Prevention is better than cure we are told by one Health Secretary, who gives the following advice: ‘People must take more responsibility for their own health by eating less, stopping smoking and taking more exercise.’ These are Matt Hancock’s words of wisdom as he unveils a strategy to give everyone an extra five years of healthy living by 2035.
At present, boys can expect a healthy life expectancy of 63 .5 years with another 16 years in poor health. Girls can expect 64 years of healthy life plus 19 years of illness. Mr Hancock wants to use the technique of ‘predictive prevention’, where government data is used to target different messages at those to whom it is likely to apply. For example, pregnant women in Blackpool would receive stop smoking messages because the data shows pregnant women in Blackpool are much more likely to smoke than elsewhere.
The Health Secretary will call on GPs and other community services to step up to the plate to take the pressure off hospitals. However, he will also say prevention is about ensuring people take greater responsibility for managing their own health. ‘It’s about people choosing to look after themselves better, staying active and stopping smoking: Making better choices by limiting alcohol, sugar, salt and fat.’
The Health Secretary will add: ‘And the reason why getting prevention right really matters is because it’s the only way we can tackle health inequality.’ Mr Hancock will say prevention will be at the heart of an NHS long-term plan due later this year. In turn the NHS will do more to identify and tackle the root causes of poor health by using genomics, working with employers and improving housing.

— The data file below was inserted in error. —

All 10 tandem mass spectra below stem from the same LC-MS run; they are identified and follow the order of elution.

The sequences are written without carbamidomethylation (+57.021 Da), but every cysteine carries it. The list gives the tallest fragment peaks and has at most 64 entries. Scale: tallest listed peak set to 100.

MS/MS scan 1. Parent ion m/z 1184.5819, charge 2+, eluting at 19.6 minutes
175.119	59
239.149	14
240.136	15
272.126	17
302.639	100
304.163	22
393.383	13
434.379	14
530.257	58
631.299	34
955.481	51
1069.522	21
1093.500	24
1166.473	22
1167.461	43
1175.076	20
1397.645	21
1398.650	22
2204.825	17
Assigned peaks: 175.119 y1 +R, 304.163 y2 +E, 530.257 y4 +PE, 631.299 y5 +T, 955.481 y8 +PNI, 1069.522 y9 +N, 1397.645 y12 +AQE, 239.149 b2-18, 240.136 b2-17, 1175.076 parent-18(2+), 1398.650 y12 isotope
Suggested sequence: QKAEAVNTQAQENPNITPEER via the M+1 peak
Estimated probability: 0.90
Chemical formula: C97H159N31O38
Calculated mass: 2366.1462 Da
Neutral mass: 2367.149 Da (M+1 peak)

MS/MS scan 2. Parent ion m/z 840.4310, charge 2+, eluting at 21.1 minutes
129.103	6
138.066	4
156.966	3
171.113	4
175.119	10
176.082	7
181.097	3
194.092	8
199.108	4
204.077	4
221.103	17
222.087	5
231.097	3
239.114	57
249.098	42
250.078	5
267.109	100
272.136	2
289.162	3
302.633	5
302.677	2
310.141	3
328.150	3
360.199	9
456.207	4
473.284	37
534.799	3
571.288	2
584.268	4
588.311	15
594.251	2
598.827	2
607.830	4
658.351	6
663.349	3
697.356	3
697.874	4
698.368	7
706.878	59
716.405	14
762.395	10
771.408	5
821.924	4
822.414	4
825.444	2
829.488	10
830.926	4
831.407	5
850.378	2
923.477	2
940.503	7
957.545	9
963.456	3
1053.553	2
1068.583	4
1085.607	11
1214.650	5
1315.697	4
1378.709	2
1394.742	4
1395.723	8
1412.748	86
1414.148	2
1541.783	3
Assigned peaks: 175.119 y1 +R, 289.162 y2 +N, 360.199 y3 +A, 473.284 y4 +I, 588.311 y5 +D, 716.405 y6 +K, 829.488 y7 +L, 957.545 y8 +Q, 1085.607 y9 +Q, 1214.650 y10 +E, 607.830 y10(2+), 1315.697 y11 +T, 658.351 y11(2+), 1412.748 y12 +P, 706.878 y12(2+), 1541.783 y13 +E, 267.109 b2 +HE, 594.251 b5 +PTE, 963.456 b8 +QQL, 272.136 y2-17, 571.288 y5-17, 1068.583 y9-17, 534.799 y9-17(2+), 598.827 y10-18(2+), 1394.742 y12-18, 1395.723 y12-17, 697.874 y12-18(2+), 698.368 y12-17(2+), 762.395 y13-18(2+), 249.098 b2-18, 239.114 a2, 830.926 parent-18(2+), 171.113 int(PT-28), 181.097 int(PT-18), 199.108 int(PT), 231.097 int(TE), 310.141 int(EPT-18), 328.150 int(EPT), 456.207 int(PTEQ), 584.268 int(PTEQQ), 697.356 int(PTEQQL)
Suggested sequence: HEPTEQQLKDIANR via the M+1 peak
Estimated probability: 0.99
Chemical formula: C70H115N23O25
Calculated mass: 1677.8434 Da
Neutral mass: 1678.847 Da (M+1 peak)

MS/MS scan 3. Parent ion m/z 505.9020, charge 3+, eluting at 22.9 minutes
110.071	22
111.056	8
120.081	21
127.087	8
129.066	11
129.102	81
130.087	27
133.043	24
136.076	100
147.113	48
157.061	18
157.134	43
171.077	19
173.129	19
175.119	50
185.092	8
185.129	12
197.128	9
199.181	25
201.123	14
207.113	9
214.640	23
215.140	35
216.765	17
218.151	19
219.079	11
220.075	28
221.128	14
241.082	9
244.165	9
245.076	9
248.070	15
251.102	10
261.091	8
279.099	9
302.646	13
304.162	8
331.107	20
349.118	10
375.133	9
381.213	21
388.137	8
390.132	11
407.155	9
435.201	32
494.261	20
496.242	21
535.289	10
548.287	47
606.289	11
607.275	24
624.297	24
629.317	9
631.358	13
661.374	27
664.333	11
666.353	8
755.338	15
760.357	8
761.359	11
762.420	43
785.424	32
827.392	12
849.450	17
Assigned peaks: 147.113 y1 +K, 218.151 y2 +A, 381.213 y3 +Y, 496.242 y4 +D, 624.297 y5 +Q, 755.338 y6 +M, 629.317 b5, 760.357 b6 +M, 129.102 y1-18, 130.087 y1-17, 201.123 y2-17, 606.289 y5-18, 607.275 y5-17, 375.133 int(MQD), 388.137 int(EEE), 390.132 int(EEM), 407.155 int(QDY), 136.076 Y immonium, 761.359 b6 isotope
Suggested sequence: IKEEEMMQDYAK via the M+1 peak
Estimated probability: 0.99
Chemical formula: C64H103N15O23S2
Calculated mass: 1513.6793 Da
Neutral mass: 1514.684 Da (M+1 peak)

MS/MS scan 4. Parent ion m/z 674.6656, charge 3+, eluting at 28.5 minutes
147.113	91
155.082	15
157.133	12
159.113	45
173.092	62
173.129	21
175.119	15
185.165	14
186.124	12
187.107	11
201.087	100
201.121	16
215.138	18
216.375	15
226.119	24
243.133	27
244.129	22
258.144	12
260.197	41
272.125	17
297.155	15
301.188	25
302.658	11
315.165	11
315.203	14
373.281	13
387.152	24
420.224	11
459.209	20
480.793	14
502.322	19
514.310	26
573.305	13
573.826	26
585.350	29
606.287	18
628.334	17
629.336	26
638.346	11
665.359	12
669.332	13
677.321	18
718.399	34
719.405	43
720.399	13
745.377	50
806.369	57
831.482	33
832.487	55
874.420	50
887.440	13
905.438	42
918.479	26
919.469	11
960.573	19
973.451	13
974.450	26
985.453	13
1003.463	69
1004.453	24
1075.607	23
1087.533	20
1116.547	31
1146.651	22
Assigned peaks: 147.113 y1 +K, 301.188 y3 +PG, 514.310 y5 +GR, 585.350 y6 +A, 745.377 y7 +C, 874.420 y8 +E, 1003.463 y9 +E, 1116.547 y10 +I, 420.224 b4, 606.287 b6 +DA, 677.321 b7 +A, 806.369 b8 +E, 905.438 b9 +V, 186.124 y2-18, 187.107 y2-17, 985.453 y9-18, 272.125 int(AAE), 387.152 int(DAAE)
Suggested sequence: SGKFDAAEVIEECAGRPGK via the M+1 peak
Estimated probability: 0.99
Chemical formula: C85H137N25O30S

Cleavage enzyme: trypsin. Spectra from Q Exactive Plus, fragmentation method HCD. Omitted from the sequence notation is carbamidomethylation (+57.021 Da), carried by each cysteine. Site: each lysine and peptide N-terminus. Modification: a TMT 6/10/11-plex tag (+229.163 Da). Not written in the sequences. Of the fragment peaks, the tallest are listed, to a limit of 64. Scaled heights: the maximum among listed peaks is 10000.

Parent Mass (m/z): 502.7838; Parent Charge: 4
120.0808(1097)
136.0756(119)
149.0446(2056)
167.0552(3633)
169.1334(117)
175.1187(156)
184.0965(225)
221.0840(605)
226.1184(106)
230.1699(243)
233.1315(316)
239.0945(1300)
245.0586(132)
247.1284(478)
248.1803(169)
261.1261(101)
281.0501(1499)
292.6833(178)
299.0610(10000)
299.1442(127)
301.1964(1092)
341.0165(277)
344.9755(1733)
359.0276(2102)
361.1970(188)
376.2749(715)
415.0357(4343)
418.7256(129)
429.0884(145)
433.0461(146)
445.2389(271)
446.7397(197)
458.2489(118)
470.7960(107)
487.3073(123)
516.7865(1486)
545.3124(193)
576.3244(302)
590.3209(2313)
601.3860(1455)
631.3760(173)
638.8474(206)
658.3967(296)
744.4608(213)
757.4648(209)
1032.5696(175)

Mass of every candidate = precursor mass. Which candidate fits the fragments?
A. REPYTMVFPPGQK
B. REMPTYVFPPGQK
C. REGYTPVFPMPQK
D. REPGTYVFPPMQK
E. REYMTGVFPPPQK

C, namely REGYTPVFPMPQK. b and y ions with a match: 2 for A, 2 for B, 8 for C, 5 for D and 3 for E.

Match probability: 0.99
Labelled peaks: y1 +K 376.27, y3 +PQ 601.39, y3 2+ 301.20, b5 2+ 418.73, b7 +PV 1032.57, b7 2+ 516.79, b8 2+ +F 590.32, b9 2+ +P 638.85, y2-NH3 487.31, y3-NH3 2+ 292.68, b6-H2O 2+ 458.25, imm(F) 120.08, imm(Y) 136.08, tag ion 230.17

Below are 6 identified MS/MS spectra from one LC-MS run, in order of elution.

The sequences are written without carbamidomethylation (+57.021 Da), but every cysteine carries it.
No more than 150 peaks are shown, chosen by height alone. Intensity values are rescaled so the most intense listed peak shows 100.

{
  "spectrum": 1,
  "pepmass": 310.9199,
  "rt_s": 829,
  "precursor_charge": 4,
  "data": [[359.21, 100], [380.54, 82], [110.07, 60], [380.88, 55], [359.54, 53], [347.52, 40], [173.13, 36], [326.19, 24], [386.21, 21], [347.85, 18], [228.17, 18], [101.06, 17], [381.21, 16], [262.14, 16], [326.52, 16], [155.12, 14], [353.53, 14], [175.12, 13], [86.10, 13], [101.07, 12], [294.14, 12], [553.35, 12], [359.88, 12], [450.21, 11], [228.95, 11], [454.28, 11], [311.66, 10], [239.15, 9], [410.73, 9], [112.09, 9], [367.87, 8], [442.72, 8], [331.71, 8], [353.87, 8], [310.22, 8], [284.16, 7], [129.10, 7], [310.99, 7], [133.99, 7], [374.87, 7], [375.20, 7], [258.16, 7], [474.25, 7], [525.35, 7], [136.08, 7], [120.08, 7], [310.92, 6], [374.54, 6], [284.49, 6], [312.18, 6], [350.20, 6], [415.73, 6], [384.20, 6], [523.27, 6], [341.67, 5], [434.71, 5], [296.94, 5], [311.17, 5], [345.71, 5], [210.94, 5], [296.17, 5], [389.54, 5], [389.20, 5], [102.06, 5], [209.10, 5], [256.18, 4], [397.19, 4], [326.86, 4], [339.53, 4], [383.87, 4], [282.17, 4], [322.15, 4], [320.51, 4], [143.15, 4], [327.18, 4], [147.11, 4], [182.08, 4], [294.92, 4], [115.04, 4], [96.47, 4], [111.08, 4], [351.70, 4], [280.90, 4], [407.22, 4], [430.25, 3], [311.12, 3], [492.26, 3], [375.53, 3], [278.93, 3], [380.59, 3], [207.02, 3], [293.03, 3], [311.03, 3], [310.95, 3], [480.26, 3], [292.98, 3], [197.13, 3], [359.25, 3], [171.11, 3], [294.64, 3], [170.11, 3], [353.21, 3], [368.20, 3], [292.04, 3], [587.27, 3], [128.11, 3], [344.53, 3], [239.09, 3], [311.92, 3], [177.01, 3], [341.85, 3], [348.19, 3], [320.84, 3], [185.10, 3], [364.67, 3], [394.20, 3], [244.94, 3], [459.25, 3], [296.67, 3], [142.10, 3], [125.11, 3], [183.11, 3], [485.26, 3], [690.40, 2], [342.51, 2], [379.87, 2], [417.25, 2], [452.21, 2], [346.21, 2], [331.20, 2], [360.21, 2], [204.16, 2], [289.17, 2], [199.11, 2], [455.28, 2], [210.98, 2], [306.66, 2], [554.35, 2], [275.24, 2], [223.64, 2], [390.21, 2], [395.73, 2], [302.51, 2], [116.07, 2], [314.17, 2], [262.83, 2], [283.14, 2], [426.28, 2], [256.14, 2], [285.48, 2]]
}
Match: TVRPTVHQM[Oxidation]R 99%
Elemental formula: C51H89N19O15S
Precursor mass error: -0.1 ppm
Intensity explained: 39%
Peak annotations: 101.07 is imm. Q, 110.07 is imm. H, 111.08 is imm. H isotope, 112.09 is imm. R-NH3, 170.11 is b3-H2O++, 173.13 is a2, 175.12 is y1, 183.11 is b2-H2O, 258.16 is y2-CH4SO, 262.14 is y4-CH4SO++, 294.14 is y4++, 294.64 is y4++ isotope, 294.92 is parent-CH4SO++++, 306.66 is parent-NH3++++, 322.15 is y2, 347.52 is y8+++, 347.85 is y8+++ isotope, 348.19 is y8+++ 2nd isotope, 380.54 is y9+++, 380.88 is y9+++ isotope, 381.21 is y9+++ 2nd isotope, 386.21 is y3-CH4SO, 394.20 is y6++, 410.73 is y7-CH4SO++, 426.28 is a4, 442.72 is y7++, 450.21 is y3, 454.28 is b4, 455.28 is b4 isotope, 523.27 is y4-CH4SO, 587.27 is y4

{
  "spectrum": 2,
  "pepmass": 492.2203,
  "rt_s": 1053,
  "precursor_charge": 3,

Mr Hancock will also announce that the government is to put forward realistic but ambitious goals to bring salt levels down further by Easter. The Health Secretary will say: ‘We are spending 97 billion pounds of public money on treating disease and only 8 billion pounds preventing it across the UK. You don’t have to be an accountant to see those numbers don’t stack up.’
Duncan Selbey, Chief Executive of Public Health England said: ‘Investing in prevention is the smartest thing we can do. We need to move from a system that detects and treats illnesses to one that also predicts and prevents poor health through promoting health in all policies and puts people back in charge of their own health.’
Helen Donovan, Public Health Lead at the Royal College of Nursing, said: ‘We welcome the fact that the Health Secretary is making prevention a priority. But Mr Hancock must realise his plans will start at a disadvantage as local authorities struggle with planned cuts to public health budgets of almost 4% per year until 2021. While it’s clear, she says as optional extras we need to see properly funded accountable services delivered by a fully staffed nursing workforce backed by adequate resources.
Prevention will certainly make matters easier for the NHS as long as it is properly organised and adequately financed.